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What is A/B Testing?

· 10 min read
Haydée Marino
Co-founder of


A/B Testing: the Best Way to Improve Websites?

A/B testing has been around for nearly 20 years now, and many people have built their careers on some form of it. Large experimentation teams at companies run multivariate (A/B/C/etc) tests and tease out any potential interaction effects between experiments. Still, most of the tests run don't yield any useful information. What are A/B tests and why do people swear by them? If experimentation is so powerful, why don't teams get more information? Isn't there a better way to improve websites?

Definition and Origin

The term "A/B Testing" refers to a simple experiment run to compare two variations "A" and "B" on a website or app. The idea was that you could learn something about what people preferred by showing two different versions of a page and observing the difference in behaviors on the two variations. If version A was more successful than version B, then version A was considered the winner.

Here are some examples of tests people run to learn about their users:

  • You sell coffee online and are trying out two different names for your best-selling blend: 'dark & delicious' vs. 'roasty toasty.' You want to know which name sells the most coffee.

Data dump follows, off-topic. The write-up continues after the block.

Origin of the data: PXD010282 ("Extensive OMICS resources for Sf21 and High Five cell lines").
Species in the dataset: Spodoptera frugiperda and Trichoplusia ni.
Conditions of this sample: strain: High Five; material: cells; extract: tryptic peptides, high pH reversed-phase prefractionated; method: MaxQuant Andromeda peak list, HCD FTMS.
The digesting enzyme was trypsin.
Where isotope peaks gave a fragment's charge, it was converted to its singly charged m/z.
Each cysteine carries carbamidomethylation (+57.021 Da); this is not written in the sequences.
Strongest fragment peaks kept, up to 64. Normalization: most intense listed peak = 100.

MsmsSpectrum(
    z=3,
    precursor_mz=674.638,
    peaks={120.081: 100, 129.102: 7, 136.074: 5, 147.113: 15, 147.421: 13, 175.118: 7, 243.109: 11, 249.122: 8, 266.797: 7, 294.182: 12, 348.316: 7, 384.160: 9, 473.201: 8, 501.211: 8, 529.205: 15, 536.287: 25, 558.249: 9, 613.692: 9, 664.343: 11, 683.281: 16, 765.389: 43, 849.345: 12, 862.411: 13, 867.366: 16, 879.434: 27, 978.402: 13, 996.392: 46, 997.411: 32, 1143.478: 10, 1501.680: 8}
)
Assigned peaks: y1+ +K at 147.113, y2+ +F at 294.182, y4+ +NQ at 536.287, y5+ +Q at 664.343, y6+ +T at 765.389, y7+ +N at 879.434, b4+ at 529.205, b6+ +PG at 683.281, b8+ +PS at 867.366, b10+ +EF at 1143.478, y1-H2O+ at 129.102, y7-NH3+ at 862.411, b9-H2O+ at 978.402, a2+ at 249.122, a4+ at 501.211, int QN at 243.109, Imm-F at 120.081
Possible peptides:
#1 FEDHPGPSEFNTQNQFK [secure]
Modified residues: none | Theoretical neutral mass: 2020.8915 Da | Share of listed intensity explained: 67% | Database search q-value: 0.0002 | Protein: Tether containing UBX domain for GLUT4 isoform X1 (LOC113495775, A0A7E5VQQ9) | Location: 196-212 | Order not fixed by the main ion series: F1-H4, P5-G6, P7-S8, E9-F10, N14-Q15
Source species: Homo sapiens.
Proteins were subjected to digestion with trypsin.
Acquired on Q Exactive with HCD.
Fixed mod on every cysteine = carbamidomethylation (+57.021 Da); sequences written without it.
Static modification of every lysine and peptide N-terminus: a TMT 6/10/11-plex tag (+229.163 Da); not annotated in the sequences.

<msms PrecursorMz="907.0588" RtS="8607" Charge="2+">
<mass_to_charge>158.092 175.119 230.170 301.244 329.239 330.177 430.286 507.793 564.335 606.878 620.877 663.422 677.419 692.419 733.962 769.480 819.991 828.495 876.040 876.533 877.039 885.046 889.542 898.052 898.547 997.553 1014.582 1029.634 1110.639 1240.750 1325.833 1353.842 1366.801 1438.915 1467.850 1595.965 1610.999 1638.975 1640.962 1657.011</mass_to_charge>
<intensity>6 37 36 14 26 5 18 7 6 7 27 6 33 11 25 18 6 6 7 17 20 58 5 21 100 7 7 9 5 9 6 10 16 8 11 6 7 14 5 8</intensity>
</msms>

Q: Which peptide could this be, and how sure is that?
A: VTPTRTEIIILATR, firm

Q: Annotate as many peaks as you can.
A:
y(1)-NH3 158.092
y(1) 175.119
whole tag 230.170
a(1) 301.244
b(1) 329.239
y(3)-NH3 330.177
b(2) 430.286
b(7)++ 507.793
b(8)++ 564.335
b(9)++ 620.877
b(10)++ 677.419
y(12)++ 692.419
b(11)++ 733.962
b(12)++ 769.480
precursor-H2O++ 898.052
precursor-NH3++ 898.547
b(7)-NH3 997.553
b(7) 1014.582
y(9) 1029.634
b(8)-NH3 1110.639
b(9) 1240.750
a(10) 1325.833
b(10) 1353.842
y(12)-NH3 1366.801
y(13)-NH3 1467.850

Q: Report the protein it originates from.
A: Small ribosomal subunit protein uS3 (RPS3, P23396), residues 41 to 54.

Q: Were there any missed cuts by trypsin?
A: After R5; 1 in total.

• You write for an online newspaper and you want to know which of two titles will entice more readers to click on your story, so you publish it under two different titles.
  • You're running for office and are indifferent about some issue. You want to know which position will convince the most people to vote for you, so you get two focus groups and show them either position A or position B.

How to Run and Evaluate an A/B Test

A/B tests are fundamentally simple experiments, so running one requires a little bit of expertise in experimental design and statistics. Because this is not meant to be an end-to-end guide on running A/B tests, we're just going to go over the broad strokes of A/B testing.

Designing an Experiment

First, you have to come up with a hypothesis to disprove. This is counterintuitive because most hypotheses are colloquially positive: I think the sky is blue, house cats are small, and all swans are white. However, proving hypotheses is really hard, some say even impossible. But disproving hypotheses can be a lot easier. See all sorts of black, grey, and white swans, enormous house cats, and different colored skies.